I understand that the initial basis for the objections to this part of the convention arose from prospects of undersea mining of the seabed. In fact, it appears that Part XI was specifically written to address planned U.S. undersea mining as the writers of the convention appeared to view this as a lucrative source of “world government” funding. (If my understanding is correct, the International Seabed Authority, established under Part XI, would have the authority to tax net profits of any commercial mining at a rate of between 40 and 70 percent, while at the same time reserving the right to establish competitive mining operations run by the authority. It would also have the authority to seize technology and/or require the transfer of such information to itself and other States. Further, the Authority would have the ability to levy charges to compensate lost income by other States due to the entry into the world market of new undersea “minerals”.)

 

At this time, to my knowledge, undersea mining is not viewed as commercially viable. However, this part of the convention establishes significant threats to future U.S. commercial operations. Should the United States agree to join this convention, this would establish unambiguous United States acceptance of the legality of such world “authorities” to have effective sovereignty over U.S. commercial operations beyond U.S. territorial and associated economic zones in the high seas. In the 21st century, this will have significant impact on United States commercial operations on the seabed as well as outer space.

 

The importance of space to the United States is clear. The 2006 U.S. National Space Policy makes this point. (See Spacefaring America Blog 3.) The 2002 Aerospace Commission previously made this point specifically when it concluded, “the nation will have to be a space-faring nation to be the global leader in the 21st century—our freedom, mobility, and quality of life will depend on it. America must explore and exploit space to assure national and planetary security, economic benefit and scientific discovery. At the same time, the United States must overcome the obstacles that jeopardize its ability to sustain leadership in space.” Once the United States accepts the precedence of an international authority over the seabed, the extension of this to outer space where space would be viewed legally as being the same as the “high seas” is obvious. Just as “world federalists” worked to establish effective world sovereignty over U.S. commercial seabed operations, it may be expected that similar efforts would be undertaken to expand and augment existing international agreements on the use of space.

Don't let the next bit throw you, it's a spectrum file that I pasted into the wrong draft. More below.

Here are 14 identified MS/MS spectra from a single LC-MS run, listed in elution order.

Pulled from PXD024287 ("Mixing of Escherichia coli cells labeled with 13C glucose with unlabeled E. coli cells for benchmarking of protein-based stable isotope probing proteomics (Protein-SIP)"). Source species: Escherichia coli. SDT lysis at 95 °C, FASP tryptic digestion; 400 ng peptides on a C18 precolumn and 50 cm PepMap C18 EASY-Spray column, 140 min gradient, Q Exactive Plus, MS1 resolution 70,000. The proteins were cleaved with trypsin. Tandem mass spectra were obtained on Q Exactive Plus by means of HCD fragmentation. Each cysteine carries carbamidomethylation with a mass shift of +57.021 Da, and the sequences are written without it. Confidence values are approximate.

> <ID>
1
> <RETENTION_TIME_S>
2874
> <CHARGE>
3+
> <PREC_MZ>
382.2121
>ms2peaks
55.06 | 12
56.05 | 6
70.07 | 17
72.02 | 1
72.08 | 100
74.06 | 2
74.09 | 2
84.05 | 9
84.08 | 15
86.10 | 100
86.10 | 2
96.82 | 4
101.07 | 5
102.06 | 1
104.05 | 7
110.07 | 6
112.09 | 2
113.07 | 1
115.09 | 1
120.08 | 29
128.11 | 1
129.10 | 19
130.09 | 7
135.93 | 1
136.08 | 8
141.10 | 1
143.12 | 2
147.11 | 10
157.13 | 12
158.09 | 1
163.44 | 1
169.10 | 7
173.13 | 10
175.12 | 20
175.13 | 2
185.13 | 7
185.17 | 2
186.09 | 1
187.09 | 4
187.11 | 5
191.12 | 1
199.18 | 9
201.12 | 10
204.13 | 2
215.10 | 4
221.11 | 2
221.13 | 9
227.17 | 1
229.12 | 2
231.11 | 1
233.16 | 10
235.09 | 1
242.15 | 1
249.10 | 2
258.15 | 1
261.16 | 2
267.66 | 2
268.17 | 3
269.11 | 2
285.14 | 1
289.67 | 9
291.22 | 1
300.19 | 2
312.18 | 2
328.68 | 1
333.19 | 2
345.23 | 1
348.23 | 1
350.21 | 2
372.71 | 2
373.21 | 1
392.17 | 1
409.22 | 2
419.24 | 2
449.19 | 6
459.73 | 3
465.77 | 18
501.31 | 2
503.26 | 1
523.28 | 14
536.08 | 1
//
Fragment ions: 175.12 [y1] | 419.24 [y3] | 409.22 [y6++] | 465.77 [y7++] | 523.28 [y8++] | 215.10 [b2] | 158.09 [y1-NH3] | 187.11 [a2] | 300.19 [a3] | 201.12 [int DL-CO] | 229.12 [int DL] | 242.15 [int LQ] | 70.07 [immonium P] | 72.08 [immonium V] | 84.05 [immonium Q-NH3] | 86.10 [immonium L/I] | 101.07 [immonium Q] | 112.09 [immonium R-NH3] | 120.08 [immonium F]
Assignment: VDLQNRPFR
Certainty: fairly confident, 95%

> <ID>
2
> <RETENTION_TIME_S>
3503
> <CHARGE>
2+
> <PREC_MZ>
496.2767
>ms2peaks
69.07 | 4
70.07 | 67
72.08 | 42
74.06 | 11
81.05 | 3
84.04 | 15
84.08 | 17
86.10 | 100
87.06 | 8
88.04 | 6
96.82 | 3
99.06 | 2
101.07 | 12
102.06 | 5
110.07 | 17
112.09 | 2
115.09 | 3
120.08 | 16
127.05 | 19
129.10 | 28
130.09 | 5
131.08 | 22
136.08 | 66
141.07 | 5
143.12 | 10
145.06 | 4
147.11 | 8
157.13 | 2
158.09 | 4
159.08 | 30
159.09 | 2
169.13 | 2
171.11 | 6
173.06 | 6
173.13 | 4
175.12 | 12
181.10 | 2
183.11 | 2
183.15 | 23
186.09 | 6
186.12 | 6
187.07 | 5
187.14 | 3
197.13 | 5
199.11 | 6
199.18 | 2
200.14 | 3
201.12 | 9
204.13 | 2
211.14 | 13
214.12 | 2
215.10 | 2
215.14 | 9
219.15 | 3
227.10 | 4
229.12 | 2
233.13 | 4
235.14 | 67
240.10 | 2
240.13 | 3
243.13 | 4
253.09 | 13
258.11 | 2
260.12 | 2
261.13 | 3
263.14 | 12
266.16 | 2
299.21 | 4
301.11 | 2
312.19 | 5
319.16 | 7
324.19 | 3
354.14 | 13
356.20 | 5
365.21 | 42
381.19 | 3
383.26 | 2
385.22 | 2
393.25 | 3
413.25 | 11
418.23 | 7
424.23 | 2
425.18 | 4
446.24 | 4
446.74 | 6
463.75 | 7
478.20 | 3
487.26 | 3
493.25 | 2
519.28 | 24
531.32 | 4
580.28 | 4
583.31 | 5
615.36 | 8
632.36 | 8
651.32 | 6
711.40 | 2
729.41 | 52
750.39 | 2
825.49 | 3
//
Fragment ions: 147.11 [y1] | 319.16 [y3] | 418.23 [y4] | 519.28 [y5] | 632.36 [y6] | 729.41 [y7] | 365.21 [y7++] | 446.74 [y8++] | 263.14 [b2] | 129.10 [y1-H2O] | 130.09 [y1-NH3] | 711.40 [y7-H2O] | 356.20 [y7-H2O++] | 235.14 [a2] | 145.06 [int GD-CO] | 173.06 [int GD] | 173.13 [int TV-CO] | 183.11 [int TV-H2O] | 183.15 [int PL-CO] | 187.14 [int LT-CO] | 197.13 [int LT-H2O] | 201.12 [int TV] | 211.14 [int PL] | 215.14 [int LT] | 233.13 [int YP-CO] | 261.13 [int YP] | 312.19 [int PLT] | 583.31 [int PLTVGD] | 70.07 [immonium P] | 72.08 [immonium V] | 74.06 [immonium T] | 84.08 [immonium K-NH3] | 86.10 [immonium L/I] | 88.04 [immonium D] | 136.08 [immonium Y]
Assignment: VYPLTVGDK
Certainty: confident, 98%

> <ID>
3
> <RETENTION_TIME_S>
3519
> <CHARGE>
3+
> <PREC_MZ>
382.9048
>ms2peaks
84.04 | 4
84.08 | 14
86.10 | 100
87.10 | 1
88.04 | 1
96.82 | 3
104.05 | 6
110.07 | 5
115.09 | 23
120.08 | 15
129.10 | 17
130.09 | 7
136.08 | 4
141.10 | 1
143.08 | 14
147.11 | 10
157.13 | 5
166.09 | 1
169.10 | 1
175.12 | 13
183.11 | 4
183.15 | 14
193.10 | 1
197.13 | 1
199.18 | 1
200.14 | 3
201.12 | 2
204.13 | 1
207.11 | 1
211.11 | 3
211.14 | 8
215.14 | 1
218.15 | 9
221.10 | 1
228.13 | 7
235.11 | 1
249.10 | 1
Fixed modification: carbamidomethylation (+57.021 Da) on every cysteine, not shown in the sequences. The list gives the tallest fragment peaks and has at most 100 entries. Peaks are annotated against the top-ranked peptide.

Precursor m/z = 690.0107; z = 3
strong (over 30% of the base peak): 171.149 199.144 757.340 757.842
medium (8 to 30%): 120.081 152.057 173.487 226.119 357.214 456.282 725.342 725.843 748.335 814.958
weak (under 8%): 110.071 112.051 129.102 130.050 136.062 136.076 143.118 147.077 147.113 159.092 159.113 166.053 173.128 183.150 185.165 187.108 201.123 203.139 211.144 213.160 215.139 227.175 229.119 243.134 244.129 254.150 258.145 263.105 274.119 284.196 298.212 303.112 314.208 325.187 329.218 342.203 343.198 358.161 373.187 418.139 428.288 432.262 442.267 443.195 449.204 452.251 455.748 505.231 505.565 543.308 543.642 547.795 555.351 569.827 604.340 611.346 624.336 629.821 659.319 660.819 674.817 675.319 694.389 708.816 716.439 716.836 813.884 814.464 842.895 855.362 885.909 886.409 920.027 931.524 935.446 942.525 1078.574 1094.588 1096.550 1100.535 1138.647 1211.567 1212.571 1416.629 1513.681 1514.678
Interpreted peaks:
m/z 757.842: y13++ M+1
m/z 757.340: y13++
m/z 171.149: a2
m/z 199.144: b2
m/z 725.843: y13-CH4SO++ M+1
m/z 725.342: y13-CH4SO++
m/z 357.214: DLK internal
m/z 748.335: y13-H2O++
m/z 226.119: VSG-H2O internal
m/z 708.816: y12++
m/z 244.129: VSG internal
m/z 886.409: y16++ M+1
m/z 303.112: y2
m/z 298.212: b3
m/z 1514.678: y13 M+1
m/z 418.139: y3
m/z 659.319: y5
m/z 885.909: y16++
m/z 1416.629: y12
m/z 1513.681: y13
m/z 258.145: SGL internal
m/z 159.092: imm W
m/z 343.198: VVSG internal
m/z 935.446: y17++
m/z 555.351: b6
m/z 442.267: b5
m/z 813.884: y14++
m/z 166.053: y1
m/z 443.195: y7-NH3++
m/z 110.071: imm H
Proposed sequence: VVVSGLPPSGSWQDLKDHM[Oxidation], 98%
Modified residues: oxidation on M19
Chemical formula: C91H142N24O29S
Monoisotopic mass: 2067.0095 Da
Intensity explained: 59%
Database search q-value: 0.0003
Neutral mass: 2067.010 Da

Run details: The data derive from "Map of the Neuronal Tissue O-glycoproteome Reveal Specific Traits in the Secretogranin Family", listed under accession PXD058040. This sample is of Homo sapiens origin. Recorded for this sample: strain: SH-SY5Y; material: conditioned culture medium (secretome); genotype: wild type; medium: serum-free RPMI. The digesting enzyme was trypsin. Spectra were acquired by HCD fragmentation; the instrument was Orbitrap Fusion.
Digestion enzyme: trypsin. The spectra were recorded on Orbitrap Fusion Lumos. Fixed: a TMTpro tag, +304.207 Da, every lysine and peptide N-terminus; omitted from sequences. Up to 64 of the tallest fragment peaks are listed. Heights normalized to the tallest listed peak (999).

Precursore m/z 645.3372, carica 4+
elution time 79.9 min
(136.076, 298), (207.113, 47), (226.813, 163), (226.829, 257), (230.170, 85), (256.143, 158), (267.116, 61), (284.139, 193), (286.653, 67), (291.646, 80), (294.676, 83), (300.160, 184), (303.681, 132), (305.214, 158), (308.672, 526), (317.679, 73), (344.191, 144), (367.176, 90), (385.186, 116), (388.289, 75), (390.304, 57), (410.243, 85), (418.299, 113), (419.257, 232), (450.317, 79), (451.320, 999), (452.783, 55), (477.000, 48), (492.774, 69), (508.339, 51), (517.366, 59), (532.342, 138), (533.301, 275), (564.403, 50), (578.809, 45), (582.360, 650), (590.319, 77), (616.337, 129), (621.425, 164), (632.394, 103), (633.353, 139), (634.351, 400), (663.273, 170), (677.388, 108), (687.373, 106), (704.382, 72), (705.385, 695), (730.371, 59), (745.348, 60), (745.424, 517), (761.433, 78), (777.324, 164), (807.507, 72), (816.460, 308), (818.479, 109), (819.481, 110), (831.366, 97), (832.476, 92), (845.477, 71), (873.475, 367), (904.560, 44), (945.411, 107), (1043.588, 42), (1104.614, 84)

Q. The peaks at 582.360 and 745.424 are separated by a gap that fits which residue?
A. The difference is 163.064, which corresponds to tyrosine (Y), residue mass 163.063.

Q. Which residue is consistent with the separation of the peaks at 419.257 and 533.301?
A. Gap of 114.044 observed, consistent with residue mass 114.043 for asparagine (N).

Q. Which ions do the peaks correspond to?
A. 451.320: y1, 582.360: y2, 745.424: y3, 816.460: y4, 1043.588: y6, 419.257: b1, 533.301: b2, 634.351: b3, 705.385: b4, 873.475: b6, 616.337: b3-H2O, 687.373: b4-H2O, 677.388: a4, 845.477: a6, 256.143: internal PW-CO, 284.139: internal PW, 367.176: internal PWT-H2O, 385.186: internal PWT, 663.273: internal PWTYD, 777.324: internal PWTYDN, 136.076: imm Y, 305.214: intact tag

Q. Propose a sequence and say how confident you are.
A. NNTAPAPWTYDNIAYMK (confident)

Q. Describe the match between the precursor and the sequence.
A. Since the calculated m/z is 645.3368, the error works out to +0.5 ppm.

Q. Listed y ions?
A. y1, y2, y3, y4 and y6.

President Bush has stated the importance of the United States becoming energy independent and has stated the importance of the United States switching to non-petroleum, renewable energy sources. Advances in American aerospace technology may enable space-based energy production to become a viable energy source within the next 25 years for national base load electrical power. (In terms of magnitude of energy production, it may be the only alternative to nuclear energy.) Further, this new energy source could be “exported” providing a substantial source of trade income. The establishment of comparable Part XI provisions applied to outer space–where State and State commercial activities operating into outer space would be seen to be comparable to such operations on or under the seabed–is likely should the United States join the Law of the Sea Convention. This would then limit and probably make any future commercial space power investments unprofitable; would require the sharing of space technologies with a new international authority and other States; and, would potentially require compensatory payments to current oil-producing countries in compensation for loss of income as the United States stops buying their oil.